The premise is fascinating and the main character interesting and solidly constructed, but the story began to drag. The narration is generally good but I am left wondering why a character so profoundly a product of his New England origins speaks with a southern accent. I think I will read rather than listen to the next two books planned for this trilogy.
I have read this entire series. Perhaps listening to it meant I couldn't skip the annoying parts. In chapter one, for example, the wind ruffled Trent's hair. Then it blew Rachel's hair around. She stared at Trent telling herself they could not be an item. Then the wind blew through Trent's hair. Rachel felt a tingle. She stares longingly at Trent. Then something blows up, they are escorted out, and as they talk in the parking lot, the wind ruffles Trent's hair. Rachel stares at him longingly. Before anything serious starts to happen in Chapter two, Jenks and Rachel squabbled like 6-year-olds ("you want him," "no I don't," "Yes, you do," "No I don't.") Then a major event occurs, but by then I had had enough. The narrator was ok, the writing horrible.
I have really like the Monkeewrench series, but this book is a mess. Poor writing, ridiculous stereotypes, and huge gaps in the plot. The book starts in a compelling way with the kidnapping of 4 Native American girls destined, we are told, to be sold into the sex trade. One dies trying to escape, and when the others are rescued a bit later -- that entire plot line disappears. We are told that one of the men who grabbed them was also Native -- never mentioned again. The entire plot then shifts to the possibility of coordinated terrorist attacks by small cells across the US -- and suddenly that whole thing fizzles too. The Native American special ops veteran who is now chief of police on the reservation is stereotyped to such an extreme degree that it seems like a parody. He speaks with a heavy-handed version of Native intonation, uses phrases that supposedly show his Native culture (contemporary Native Americans call dogs dogs, not "wolf's cousin,"), and was able through mystical connections to anticipate a Viet Cong attack and save his buddy years ago in Vietnam. The other veterans on the reservation can walk through the snowy woods without leaving a trail. They kill the terrorists with bows, arrows, and knives even though they have other weapons and the terrorists have semi-automatic weapons. On top of that, the narration was bombastic, the accents excruciating (Annie's southern accent right out of Gone with the Wind), and Grace, the ultimate survivor, speaks in a sad fading tone through the book. As I said, I have really loved the Monkeewrench series, but this one was wretched.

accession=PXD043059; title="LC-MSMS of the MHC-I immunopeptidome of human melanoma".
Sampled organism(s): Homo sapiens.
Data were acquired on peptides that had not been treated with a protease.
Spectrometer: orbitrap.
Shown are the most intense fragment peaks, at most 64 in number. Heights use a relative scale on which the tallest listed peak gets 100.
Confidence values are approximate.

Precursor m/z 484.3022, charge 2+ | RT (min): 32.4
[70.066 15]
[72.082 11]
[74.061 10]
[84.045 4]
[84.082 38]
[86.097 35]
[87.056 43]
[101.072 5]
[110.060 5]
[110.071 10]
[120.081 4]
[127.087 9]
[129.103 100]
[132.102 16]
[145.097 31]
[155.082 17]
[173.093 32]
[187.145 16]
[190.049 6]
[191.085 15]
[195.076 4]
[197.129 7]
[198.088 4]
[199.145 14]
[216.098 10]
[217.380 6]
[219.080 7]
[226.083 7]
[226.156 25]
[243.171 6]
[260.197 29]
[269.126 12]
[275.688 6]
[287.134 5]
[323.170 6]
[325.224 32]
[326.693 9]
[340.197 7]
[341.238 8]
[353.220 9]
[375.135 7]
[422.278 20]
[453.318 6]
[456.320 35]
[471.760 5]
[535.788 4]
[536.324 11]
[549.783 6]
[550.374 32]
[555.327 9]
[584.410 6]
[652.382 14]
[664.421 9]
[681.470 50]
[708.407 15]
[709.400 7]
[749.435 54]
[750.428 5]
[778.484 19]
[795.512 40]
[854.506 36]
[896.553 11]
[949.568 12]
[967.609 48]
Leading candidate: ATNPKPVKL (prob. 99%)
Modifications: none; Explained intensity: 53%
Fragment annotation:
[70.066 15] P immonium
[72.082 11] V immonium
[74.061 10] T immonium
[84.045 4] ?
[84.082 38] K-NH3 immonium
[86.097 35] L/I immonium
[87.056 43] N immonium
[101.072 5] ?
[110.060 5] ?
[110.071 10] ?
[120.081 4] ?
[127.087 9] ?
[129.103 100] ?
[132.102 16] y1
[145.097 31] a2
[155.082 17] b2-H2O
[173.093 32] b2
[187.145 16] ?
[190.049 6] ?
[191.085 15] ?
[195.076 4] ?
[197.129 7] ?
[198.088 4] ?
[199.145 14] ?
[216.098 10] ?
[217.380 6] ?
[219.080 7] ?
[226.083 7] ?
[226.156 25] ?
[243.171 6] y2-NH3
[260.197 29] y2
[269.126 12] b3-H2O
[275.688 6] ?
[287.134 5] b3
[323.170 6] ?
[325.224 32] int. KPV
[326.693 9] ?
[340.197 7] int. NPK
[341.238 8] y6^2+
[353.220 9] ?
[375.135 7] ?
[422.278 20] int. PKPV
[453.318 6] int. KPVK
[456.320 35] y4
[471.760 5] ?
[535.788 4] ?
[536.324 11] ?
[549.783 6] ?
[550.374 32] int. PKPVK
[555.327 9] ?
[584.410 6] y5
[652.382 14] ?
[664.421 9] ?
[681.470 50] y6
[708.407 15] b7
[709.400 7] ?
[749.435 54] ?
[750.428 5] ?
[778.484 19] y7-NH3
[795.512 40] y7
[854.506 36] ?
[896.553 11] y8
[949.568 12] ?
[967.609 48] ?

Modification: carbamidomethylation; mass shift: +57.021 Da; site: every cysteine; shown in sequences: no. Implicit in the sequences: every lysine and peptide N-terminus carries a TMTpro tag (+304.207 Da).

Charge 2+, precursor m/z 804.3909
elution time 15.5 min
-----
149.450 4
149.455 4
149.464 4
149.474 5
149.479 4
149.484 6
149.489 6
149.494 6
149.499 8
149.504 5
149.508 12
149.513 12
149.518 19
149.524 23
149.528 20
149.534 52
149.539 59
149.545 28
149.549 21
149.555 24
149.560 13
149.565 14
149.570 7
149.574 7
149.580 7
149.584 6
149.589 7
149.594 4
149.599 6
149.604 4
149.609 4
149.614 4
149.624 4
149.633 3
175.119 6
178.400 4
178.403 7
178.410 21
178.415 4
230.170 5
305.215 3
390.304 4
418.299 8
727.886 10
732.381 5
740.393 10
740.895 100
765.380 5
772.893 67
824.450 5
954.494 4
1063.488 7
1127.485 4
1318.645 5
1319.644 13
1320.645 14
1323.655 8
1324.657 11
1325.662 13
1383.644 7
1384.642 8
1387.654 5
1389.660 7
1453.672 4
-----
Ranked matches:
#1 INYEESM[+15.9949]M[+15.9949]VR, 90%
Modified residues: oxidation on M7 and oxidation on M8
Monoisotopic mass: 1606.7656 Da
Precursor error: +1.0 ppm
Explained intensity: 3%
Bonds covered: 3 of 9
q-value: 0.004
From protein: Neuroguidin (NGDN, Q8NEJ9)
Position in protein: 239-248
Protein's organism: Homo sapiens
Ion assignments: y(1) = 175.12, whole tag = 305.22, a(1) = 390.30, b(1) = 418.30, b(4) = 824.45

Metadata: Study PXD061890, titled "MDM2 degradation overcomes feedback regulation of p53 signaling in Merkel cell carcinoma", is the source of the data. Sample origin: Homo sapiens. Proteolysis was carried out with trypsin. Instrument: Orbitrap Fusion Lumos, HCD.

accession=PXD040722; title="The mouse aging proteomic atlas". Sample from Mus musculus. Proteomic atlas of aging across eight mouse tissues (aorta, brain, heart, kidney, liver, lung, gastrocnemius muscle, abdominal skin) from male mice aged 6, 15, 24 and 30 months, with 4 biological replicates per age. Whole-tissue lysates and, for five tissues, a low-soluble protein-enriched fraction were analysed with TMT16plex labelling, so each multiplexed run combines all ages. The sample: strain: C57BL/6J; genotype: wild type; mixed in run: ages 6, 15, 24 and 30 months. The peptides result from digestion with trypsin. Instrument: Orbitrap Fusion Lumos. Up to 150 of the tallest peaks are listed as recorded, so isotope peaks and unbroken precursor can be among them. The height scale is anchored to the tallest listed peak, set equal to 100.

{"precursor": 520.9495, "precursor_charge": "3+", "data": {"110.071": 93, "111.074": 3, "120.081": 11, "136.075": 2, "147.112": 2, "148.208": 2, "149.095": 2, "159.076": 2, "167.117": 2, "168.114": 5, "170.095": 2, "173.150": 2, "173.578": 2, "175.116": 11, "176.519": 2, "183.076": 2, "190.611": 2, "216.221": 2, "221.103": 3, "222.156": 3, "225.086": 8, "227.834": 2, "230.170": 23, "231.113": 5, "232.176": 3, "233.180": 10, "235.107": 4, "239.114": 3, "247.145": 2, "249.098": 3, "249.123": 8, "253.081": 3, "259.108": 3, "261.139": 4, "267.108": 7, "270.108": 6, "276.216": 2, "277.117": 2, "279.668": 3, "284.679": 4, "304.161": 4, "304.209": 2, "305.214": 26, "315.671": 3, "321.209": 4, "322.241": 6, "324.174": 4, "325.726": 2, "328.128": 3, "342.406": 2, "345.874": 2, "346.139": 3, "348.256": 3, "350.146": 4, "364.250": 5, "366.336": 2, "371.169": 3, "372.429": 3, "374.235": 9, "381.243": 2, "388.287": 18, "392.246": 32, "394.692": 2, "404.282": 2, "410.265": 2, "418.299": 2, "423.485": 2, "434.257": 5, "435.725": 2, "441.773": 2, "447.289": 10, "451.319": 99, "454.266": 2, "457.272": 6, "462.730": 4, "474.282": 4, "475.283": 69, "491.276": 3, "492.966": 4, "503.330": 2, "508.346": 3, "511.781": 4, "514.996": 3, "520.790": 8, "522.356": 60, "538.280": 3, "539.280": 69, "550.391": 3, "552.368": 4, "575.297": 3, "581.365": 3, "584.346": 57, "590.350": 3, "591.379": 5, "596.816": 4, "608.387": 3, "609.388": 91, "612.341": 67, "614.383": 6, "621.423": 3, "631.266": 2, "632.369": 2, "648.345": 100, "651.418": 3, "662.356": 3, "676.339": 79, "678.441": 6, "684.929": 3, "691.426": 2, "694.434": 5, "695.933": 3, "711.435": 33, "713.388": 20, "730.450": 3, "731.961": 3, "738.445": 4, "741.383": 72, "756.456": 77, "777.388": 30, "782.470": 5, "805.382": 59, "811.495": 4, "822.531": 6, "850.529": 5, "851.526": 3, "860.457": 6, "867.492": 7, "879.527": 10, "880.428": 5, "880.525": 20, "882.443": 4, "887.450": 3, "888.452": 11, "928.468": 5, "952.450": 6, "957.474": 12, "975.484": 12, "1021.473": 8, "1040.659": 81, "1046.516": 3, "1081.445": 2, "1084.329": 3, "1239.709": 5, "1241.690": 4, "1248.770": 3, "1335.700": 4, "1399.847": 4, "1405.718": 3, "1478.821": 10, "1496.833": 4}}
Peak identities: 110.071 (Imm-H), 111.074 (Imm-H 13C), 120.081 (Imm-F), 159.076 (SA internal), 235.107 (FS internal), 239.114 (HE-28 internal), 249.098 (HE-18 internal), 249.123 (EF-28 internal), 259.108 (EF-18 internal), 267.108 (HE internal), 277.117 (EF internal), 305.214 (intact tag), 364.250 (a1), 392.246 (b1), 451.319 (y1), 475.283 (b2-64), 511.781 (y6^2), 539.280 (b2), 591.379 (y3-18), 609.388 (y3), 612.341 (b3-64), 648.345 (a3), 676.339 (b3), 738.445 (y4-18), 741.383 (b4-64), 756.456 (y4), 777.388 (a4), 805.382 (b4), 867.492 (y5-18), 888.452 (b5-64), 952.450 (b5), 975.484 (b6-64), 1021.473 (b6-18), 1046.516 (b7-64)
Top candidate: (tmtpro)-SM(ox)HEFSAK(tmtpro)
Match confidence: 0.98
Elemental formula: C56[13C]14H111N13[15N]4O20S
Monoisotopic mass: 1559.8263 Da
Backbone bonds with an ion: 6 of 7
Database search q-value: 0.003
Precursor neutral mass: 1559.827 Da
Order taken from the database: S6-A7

The premise was an interesting one, but the narration was so poor I gave up on the book. The narrator wasn't bad when voicing the main character, but at other times was so stilted she sounded robotic.
I like Evanovich's novels, and have liked other audio editions, but I found it impossible to listen to this one. The narrator used a painfully exaggerated cartoon-like voice for the NASCAR-driver hero, and a bland generic voice for the New Jersey auto mechanic heroine. I had to turn it off by the 2nd or 3rd chapter. A big disappointment.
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